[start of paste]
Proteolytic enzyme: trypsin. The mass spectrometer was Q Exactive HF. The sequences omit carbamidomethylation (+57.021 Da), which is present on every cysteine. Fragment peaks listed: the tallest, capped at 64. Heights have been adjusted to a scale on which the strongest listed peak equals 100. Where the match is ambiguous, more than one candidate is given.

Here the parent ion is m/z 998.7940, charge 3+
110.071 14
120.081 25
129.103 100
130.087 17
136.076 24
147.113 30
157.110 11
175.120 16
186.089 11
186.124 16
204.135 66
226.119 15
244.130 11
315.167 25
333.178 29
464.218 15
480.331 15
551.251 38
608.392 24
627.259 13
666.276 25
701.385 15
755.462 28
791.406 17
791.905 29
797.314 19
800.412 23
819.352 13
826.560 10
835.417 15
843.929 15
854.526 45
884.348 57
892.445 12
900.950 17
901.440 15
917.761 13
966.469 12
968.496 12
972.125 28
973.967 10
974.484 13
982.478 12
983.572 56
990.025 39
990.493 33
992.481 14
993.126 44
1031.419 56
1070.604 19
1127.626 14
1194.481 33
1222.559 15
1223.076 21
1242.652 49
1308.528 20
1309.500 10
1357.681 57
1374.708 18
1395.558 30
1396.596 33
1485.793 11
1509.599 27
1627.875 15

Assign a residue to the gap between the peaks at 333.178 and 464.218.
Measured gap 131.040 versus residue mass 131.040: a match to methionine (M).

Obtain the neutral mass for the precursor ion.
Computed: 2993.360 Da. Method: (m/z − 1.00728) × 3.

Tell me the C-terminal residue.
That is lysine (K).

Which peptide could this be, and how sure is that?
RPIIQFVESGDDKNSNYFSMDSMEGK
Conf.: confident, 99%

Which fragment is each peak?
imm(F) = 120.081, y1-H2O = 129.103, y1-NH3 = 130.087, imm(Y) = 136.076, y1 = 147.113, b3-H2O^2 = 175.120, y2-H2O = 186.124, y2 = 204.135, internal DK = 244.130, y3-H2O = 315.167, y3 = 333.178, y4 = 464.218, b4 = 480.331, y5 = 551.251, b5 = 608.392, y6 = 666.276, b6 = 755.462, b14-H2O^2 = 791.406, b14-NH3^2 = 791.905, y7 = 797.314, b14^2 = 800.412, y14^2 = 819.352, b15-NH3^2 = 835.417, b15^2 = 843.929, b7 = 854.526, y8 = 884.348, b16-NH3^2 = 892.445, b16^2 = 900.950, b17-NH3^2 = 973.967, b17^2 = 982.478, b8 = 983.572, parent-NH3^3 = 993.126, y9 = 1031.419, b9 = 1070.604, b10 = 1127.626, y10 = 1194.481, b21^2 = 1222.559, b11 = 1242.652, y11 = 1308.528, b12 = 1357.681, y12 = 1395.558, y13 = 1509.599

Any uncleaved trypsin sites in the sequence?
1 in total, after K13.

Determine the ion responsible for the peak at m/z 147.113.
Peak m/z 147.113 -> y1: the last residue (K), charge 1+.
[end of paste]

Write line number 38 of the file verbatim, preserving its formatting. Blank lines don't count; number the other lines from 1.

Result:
901.440 15